6 Components of a Comprehensive Professional Learning System
With the release of Remodeling Literacy Learning Together: Paths to Standards Implementation from the National Center for Literacy Education, we have more strong evidence that when educators engage frequently in meaningful collaboration, their power to change practices and help more students at higher levels increases significantly.
The report, based on a national survey of educators, investigates the implementation of Common Core standards and the role of collaboration in building educators' capacity to help students achieve them. Chief among the findings were that educators report that working with other educators is the most powerful form of preparation and that they need more time to do so.
What is the school system's role in supporting such capacity building? System leaders have the responsibility for building a comprehensive learning system that ensures the development and support called for in this report is available to all educators.
While such systems are complex, we have found that six specific components are essential to building and sustaining them.
District leaders have a responsibility to articulate the role professional learning plays to ensure every student is experiencing great teaching every day. Such systems embrace a vision captured by the phrase, "At school, everyone's job is to learn."
Standards for Professional Learning define the essential conditions for ensuring effective professional learning that improves educator effectiveness and results for all students. Adopting or embracing standards is a system's guarantee that educators will experience only the highest quality professional learning.
The seven standards are equally essential for ensuring the vision becomes a reality. For example, while a district may already be using learning communities as a structure for ongoing collaboration, if that learning isn't informed by multiple sources of data and tied to specified outcomes, the educators involved may be collaborating about the wrong thing.
Definition of professional learning
In a high-functioning district, everyone knows what effective professional learning looks like. They understand that daily, job-embedded learning with colleagues is what helps them to develop knowledge and skills to use and adjust instructional strategies and differentiate teaching for all learners.
The educators represented in Remodeling Literacy Learning Together clearly understand this already — 73% respond that this type of learning is most useful for achieving standards implementation. Establishing such a definition of professional learning systemwide is the district leader's responsibility.
Ongoing assessment and evaluation
Professional learning as a line item in budgets is so often an easy target for school communities. And unfortunately, we hear about far too many examples of bad professional development. When districts measure quality, effectiveness, and impact of their professional learning, they can be accountable to their communities and their students and continue their cycle of improvement to ensure greater results.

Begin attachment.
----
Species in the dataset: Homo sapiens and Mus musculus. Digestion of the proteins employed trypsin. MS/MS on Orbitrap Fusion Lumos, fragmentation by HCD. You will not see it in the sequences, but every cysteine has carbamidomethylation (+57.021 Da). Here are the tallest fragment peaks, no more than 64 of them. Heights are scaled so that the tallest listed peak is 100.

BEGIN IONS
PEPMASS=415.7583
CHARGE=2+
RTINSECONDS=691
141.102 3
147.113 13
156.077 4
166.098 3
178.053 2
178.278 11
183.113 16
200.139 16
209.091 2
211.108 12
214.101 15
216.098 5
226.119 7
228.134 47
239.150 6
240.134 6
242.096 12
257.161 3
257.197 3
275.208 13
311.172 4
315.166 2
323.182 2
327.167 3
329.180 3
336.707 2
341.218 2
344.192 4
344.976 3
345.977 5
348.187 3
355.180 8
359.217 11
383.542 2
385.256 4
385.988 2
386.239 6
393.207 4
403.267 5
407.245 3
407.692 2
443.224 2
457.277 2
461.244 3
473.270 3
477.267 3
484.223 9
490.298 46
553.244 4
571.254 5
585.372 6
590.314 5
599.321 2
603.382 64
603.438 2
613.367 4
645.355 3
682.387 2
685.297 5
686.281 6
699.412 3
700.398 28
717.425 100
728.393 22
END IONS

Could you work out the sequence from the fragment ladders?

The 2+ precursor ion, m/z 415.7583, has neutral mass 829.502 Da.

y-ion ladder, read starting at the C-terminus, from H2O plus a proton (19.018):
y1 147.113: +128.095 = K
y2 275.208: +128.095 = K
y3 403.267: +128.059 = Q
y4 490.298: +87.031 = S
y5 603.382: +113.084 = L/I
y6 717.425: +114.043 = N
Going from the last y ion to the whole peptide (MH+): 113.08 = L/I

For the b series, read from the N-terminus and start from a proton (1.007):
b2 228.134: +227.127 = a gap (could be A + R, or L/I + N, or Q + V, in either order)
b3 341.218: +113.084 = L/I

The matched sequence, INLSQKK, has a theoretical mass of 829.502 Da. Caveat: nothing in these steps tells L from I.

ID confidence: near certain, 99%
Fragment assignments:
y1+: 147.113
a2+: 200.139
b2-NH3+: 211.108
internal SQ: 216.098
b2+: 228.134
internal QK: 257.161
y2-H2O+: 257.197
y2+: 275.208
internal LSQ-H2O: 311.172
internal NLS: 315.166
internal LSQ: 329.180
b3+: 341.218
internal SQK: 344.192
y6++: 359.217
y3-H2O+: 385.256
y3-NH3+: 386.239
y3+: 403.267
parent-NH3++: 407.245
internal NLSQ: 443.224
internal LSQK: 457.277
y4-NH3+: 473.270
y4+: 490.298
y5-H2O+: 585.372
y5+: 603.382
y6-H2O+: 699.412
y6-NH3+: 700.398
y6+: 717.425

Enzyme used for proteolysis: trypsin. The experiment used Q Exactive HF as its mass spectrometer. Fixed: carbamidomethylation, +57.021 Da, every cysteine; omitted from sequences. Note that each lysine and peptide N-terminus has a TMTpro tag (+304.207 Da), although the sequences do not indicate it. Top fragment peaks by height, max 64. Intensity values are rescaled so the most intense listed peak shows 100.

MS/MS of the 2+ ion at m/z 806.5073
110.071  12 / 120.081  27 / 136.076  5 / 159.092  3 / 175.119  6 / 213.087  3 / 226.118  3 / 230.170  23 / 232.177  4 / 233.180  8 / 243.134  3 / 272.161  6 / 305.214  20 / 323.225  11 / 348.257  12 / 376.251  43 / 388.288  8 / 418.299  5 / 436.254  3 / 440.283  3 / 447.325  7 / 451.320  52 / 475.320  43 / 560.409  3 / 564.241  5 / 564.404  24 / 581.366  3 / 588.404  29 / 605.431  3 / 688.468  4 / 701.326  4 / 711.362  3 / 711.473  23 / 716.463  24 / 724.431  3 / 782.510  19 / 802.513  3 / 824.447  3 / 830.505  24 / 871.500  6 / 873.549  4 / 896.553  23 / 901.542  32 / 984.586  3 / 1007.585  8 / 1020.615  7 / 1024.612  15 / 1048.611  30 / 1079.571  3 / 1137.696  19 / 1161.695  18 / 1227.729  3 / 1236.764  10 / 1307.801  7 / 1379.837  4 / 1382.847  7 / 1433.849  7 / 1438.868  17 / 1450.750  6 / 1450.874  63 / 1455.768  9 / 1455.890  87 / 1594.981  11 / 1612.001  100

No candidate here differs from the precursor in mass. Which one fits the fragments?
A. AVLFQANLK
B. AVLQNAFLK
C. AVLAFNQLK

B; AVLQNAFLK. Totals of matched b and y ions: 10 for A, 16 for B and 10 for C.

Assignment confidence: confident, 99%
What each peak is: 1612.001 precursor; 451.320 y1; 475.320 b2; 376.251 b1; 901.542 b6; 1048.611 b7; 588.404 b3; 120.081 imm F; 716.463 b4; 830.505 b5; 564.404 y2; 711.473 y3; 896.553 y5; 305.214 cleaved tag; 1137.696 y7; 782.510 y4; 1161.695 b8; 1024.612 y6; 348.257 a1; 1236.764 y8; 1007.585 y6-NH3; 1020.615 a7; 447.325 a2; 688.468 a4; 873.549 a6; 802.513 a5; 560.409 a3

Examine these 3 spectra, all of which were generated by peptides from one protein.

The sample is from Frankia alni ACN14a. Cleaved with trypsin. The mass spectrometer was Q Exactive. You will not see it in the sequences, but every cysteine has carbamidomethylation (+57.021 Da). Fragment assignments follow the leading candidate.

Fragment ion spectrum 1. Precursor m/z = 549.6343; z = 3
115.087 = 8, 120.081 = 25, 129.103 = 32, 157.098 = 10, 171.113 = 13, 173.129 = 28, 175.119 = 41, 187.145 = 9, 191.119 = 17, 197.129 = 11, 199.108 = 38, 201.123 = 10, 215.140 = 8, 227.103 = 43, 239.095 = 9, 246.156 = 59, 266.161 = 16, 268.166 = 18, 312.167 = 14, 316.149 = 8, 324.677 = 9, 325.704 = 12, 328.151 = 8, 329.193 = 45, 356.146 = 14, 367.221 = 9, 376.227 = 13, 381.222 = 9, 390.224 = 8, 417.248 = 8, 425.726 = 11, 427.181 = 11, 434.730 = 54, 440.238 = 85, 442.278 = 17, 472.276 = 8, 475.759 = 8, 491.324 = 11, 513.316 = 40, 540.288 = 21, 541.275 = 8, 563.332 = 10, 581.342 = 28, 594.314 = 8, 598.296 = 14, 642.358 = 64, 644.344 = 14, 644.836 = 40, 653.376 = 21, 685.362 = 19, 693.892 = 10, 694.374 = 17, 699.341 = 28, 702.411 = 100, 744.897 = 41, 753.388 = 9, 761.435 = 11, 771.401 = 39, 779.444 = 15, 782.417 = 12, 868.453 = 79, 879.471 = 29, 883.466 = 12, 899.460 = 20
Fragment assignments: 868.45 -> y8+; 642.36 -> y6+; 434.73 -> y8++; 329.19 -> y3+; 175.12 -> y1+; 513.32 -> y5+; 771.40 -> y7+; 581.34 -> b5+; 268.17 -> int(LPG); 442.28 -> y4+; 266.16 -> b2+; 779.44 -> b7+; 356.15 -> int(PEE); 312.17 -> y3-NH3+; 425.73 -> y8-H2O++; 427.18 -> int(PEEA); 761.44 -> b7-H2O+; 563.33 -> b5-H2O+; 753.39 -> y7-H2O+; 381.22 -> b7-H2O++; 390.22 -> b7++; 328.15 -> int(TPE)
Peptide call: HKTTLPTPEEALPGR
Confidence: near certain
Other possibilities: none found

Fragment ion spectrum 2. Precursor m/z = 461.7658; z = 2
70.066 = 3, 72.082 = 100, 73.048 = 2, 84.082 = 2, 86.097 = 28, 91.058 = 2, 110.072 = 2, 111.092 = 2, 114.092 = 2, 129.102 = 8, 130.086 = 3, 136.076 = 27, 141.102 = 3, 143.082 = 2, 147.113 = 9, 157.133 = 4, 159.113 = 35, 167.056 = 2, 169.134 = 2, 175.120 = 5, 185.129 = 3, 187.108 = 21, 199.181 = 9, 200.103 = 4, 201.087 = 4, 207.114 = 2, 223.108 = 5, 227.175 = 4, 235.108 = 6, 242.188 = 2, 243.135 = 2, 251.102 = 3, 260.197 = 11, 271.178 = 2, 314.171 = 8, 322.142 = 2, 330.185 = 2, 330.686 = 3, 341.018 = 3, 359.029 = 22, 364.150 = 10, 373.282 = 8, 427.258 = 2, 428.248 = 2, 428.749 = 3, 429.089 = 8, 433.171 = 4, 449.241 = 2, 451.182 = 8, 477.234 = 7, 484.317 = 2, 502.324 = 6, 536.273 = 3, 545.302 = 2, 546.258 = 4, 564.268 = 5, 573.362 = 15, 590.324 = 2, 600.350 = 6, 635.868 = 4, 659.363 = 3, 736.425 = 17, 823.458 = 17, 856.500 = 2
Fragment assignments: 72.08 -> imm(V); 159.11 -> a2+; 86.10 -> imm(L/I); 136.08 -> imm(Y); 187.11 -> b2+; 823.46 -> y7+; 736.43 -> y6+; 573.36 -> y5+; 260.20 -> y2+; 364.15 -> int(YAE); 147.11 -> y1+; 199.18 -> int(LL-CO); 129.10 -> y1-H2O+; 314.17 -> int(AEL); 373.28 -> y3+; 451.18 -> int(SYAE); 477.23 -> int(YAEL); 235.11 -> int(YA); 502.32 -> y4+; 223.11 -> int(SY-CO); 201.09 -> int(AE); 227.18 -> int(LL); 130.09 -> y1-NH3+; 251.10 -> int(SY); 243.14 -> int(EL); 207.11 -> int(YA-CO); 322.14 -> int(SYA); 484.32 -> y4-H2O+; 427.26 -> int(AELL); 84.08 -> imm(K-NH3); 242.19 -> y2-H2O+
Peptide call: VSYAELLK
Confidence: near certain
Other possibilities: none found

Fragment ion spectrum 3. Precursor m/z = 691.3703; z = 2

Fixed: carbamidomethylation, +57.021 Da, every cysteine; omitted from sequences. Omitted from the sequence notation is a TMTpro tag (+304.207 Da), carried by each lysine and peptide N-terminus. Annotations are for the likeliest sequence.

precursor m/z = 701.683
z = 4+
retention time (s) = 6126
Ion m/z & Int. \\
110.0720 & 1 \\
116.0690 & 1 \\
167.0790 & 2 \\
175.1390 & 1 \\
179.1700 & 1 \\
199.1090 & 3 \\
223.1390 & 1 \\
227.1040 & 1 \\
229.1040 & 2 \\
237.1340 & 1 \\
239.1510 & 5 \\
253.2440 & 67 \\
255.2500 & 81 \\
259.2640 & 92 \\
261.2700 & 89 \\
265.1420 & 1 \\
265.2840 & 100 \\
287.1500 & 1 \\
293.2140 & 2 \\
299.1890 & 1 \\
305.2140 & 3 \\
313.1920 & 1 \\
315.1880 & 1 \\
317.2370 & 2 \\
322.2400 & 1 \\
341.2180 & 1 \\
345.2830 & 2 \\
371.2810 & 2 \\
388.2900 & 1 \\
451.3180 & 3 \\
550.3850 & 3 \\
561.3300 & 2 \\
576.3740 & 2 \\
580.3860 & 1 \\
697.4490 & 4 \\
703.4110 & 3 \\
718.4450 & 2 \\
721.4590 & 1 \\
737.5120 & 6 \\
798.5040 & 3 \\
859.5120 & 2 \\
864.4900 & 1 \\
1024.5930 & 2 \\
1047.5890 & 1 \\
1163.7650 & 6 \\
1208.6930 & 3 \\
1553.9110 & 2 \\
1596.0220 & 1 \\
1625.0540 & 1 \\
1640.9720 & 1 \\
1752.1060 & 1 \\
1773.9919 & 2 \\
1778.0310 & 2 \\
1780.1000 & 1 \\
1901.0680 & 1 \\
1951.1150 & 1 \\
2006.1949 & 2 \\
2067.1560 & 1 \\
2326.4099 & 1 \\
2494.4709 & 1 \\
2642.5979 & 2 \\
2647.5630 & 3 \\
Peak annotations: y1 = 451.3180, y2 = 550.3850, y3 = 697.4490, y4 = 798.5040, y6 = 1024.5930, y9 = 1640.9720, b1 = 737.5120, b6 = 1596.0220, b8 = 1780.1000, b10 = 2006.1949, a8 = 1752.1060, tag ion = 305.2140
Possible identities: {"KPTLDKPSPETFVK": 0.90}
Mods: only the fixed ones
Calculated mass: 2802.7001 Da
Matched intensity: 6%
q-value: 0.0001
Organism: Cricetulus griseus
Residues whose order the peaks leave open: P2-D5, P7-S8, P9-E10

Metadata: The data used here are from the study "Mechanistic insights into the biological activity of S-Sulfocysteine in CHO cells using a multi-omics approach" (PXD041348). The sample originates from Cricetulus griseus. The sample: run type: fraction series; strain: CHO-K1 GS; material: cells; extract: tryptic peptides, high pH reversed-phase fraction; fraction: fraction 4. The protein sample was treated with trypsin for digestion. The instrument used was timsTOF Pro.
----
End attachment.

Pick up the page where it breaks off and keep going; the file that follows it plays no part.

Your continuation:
Roles and responsibilities of stakeholders
Teachers, principals, central office staff, state and regional agency staff members, and external assistance providers all have significant contributions to make to the professional learning system. Unless system leaders help all of those stakeholders to understand what they are, districts risk inefficiencies and missing pieces.
Just as important, for each role, districts have the responsibility to provide enough support so that these educators are well prepared to fulfill their duties. However, outlining responsibilities doesn't mean that teachers aren't taking charge of their learning. As this report points out, the teachers who have the opportunity to develop lessons, draw on the expertise of peers, and purposefully examine student work are those making the most strides.
This is the element that everyone expects districts to provide by default. However, it isn't enough to maintain an appropriate budget and staff for professional learning. Systems must also lead the way in making time for professional learning. The kinds of collaboration that respondents in this report find most valuable for learning require structures that allow them to meet during the school day. It is alarming to read that 50% say they don't have enough time to work with colleagues.
The bottom line: Districts make it happen
Establishing such systems isn't simple. However, transformative school improvement requires districtwide change. The school districts that have figured this out are reaching and sustaining high levels of performance for all students. Long Beach, Calif., and Gwinnett County, Ga., for example, have a track record built on more than a decade of commitment to the kinds of professional learning educators responding in this report understand they need. When such commitment is sustained through multiple leaders, across multiple initiatives, and in many buildings, a comprehensive system of learning is the driver.
NCLE is a coalition of more than 30 education organizations, including Learning Forward, united to support schools in improving literacy learning. Learning Forward members were included as respondents in the survey that informed this report.
The concept of a professional learning system is explored more fully in Comprehensive Professional Learning System: A Workbook for States and Districts, a resource created as part of the Transforming Professional Learning Initiative.